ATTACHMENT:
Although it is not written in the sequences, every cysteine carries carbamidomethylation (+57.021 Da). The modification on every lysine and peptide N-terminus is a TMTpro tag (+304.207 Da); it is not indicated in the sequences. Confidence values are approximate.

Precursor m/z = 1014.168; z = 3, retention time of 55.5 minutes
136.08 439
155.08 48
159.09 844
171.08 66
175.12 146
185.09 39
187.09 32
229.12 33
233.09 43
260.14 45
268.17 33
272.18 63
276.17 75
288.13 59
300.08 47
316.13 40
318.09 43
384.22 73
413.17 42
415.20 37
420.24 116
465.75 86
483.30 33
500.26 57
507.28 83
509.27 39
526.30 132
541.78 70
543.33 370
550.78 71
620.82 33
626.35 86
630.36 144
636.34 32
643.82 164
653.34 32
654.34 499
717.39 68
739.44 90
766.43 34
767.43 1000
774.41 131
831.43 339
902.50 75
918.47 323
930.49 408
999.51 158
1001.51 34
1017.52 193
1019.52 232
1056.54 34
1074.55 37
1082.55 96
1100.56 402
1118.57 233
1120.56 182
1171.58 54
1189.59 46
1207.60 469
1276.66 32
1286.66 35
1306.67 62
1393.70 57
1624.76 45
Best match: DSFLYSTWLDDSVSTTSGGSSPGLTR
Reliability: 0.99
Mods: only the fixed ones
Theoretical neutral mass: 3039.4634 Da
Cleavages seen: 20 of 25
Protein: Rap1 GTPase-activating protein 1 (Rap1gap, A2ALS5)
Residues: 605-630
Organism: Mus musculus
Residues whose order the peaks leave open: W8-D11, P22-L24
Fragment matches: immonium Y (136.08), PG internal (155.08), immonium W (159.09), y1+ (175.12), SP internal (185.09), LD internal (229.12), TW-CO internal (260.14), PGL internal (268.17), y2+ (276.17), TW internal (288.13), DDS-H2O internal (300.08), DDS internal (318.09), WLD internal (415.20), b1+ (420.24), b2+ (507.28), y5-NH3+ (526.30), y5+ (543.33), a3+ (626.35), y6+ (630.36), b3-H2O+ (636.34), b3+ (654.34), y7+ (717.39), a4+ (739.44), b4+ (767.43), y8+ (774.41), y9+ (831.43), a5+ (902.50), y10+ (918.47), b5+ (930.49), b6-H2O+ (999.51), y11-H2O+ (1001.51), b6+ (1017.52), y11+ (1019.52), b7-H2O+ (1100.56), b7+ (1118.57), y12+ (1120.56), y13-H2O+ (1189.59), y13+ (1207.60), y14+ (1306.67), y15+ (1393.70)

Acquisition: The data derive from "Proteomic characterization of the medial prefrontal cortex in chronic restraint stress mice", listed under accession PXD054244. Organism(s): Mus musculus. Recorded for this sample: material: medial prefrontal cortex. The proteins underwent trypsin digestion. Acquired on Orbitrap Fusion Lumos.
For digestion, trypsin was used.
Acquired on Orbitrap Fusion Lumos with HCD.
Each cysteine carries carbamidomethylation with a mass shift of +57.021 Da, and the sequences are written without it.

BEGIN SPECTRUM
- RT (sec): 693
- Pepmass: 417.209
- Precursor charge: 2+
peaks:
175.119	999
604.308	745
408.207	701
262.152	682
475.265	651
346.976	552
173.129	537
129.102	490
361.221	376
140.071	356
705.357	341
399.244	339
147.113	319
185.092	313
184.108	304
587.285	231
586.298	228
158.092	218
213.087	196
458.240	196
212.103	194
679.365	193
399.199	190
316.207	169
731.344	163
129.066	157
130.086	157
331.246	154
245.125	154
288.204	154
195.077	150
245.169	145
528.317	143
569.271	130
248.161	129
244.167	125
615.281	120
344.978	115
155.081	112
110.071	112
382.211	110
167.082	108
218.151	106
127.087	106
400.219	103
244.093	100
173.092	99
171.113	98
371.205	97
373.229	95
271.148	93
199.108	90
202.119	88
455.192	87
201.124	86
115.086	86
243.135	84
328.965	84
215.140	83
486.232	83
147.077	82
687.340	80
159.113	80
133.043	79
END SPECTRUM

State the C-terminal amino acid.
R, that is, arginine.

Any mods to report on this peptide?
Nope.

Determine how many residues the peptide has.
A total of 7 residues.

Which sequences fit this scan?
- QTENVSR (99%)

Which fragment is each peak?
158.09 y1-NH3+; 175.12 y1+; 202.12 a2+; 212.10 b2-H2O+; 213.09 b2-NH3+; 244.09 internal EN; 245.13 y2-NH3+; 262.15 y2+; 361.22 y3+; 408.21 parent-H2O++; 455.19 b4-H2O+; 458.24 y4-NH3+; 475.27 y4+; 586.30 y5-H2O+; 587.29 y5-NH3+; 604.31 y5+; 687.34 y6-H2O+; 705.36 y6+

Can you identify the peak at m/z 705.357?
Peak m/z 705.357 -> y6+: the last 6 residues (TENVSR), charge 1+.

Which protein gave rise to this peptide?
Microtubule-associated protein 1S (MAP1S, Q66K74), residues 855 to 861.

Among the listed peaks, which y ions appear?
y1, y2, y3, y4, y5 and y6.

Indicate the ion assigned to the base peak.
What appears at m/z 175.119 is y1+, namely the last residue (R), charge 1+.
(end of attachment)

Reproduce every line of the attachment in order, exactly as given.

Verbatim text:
Although it is not written in the sequences, every cysteine carries carbamidomethylation (+57.021 Da). The modification on every lysine and peptide N-terminus is a TMTpro tag (+304.207 Da); it is not indicated in the sequences. Confidence values are approximate.

Precursor m/z = 1014.168; z = 3, retention time of 55.5 minutes
136.08 439
155.08 48
159.09 844
171.08 66
175.12 146
185.09 39
187.09 32
229.12 33
233.09 43
260.14 45
268.17 33
272.18 63
276.17 75
288.13 59
300.08 47
316.13 40
318.09 43
384.22 73
413.17 42
415.20 37
420.24 116
465.75 86
483.30 33
500.26 57
507.28 83
509.27 39
526.30 132
541.78 70
543.33 370
550.78 71
620.82 33
626.35 86
630.36 144
636.34 32
643.82 164
653.34 32
654.34 499
717.39 68
739.44 90
766.43 34
767.43 1000
774.41 131
831.43 339
902.50 75
918.47 323
930.49 408
999.51 158
1001.51 34
1017.52 193
1019.52 232
1056.54 34
1074.55 37
1082.55 96
1100.56 402
1118.57 233
1120.56 182
1171.58 54
1189.59 46
1207.60 469
1276.66 32
1286.66 35
1306.67 62
1393.70 57
1624.76 45
Best match: DSFLYSTWLDDSVSTTSGGSSPGLTR
Reliability: 0.99
Mods: only the fixed ones
Theoretical neutral mass: 3039.4634 Da
Cleavages seen: 20 of 25
Protein: Rap1 GTPase-activating protein 1 (Rap1gap, A2ALS5)
Residues: 605-630
Organism: Mus musculus
Residues whose order the peaks leave open: W8-D11, P22-L24
Fragment matches: immonium Y (136.08), PG internal (155.08), immonium W (159.09), y1+ (175.12), SP internal (185.09), LD internal (229.12), TW-CO internal (260.14), PGL internal (268.17), y2+ (276.17), TW internal (288.13), DDS-H2O internal (300.08), DDS internal (318.09), WLD internal (415.20), b1+ (420.24), b2+ (507.28), y5-NH3+ (526.30), y5+ (543.33), a3+ (626.35), y6+ (630.36), b3-H2O+ (636.34), b3+ (654.34), y7+ (717.39), a4+ (739.44), b4+ (767.43), y8+ (774.41), y9+ (831.43), a5+ (902.50), y10+ (918.47), b5+ (930.49), b6-H2O+ (999.51), y11-H2O+ (1001.51), b6+ (1017.52), y11+ (1019.52), b7-H2O+ (1100.56), b7+ (1118.57), y12+ (1120.56), y13-H2O+ (1189.59), y13+ (1207.60), y14+ (1306.67), y15+ (1393.70)

Acquisition: The data derive from "Proteomic characterization of the medial prefrontal cortex in chronic restraint stress mice", listed under accession PXD054244. Organism(s): Mus musculus. Recorded for this sample: material: medial prefrontal cortex. The proteins underwent trypsin digestion. Acquired on Orbitrap Fusion Lumos.
For digestion, trypsin was used.
Acquired on Orbitrap Fusion Lumos with HCD.
Each cysteine carries carbamidomethylation with a mass shift of +57.021 Da, and the sequences are written without it.

BEGIN SPECTRUM
- RT (sec): 693
- Pepmass: 417.209
- Precursor charge: 2+
peaks:
175.119	999
604.308	745
408.207	701
262.152	682
475.265	651
346.976	552
173.129	537
129.102	490
361.221	376
140.071	356
705.357	341
399.244	339
147.113	319
185.092	313
184.108	304
587.285	231
586.298	228
158.092	218
213.087	196
458.240	196
212.103	194
679.365	193
399.199	190
316.207	169
731.344	163
129.066	157
130.086	157
331.246	154
245.125	154
288.204	154
195.077	150
245.169	145
528.317	143
569.271	130
248.161	129
244.167	125
615.281	120
344.978	115
155.081	112
110.071	112
382.211	110
167.082	108
218.151	106
127.087	106
400.219	103
244.093	100
173.092	99
171.113	98
371.205	97
373.229	95
271.148	93
199.108	90
202.119	88
455.192	87
201.124	86
115.086	86
243.135	84
328.965	84
215.140	83
486.232	83
147.077	82
687.340	80
159.113	80
133.043	79
END SPECTRUM

State the C-terminal amino acid.
R, that is, arginine.

Any mods to report on this peptide?
Nope.

Determine how many residues the peptide has.
A total of 7 residues.

Which sequences fit this scan?
- QTENVSR (99%)

Which fragment is each peak?
158.09 y1-NH3+; 175.12 y1+; 202.12 a2+; 212.10 b2-H2O+; 213.09 b2-NH3+; 244.09 internal EN; 245.13 y2-NH3+; 262.15 y2+; 361.22 y3+; 408.21 parent-H2O++; 455.19 b4-H2O+; 458.24 y4-NH3+; 475.27 y4+; 586.30 y5-H2O+; 587.29 y5-NH3+; 604.31 y5+; 687.34 y6-H2O+; 705.36 y6+

Can you identify the peak at m/z 705.357?
Peak m/z 705.357 -> y6+: the last 6 residues (TENVSR), charge 1+.

Which protein gave rise to this peptide?
Microtubule-associated protein 1S (MAP1S, Q66K74), residues 855 to 861.

Among the listed peaks, which y ions appear?
y1, y2, y3, y4, y5 and y6.

Indicate the ion assigned to the base peak.
What appears at m/z 175.119 is y1+, namely the last residue (R), charge 1+.